The local hospitality industry has been severely impacted by the coronavirus pandemic and many hotels in Kuala Lumpur are facing partial closure as their occupancy rates have dropped to a massive low.
Several four and five-star hotels in Kuala Lumpur said their occupancy is currently below 10 per cent and their business is partially closed, temporarily until the situation improves to remain viable.
The escalating number of infected cases has led to the country being placed under the Movement Control Order (MCO), until 14 April 2020. With the exception ‘essential services’, all other business activities have literally slowed or come to a complete halt.
It was reported that the Malaysian Association of Hotels (MAH) has projected a revenue loss of RM560.72 million for just the MCO period, with occupancy rates projected to fall to a staggering 11 per cent.
MAH president Kamaruddin Baharin said hoteliers are projecting a much lower occupancy rate for the coming months due to the pandemic.
“We are looking at an average occupancy for Malaysia of nothing more than 25 per cent in June, and that is if the MCO ends on April 14 and the outbreak is brought under control,” he said in a statement.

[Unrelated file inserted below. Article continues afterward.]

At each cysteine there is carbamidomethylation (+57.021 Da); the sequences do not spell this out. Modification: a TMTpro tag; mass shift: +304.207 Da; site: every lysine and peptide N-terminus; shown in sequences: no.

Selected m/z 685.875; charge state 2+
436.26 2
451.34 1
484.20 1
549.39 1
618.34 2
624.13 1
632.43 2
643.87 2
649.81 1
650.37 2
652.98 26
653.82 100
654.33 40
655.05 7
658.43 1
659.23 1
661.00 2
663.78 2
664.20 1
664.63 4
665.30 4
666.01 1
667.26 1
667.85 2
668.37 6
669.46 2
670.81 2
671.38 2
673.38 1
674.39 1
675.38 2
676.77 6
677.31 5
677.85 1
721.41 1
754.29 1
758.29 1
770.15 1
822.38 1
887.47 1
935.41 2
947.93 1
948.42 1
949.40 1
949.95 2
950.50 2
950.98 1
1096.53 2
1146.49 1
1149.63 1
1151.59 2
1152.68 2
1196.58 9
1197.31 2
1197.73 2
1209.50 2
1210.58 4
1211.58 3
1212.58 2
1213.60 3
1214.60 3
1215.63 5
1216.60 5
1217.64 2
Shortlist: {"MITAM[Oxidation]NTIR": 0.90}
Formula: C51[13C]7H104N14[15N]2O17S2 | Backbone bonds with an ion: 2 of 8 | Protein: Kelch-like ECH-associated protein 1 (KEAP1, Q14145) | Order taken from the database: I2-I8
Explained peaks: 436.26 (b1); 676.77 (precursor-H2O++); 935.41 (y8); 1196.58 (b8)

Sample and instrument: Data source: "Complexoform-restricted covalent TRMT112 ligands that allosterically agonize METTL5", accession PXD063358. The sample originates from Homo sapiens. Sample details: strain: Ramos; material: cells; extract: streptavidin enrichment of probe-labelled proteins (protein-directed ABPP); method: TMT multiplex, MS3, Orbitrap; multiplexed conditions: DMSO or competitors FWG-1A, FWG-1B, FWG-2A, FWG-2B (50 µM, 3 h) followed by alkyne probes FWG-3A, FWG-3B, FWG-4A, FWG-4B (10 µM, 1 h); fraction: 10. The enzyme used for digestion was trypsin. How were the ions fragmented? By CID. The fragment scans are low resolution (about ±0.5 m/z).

He said recovery is not expected until the third quarter, with the industry putting their bet on the year-end holidays to make up for losses suffered in the first half of the year.
Some city hotels are still surviving as they have long term staying guests coupled with short term guests who have extended their stay because of the MCO, said a top five-star hotelier who spoke on condition of anonymity.
In March 2003, the Severe Acute Respiratory Syndrome (SARS) virus spread across the Asia-Pacific region, causing widespread disruption. There was a significant impact on the tourism industry due to travel restrictions and booking cancellations.
Although the spread of SARS was under control in four months, it took a further eight months for tourist arrivals to rebound and some 18 months for the market to fully recover. The hotelier expects the impact from Covid-19 will be long term and he feels that the RM250 billion ‘Caring Economic Stimulus Package’ will do very little to cushion the impact going forward.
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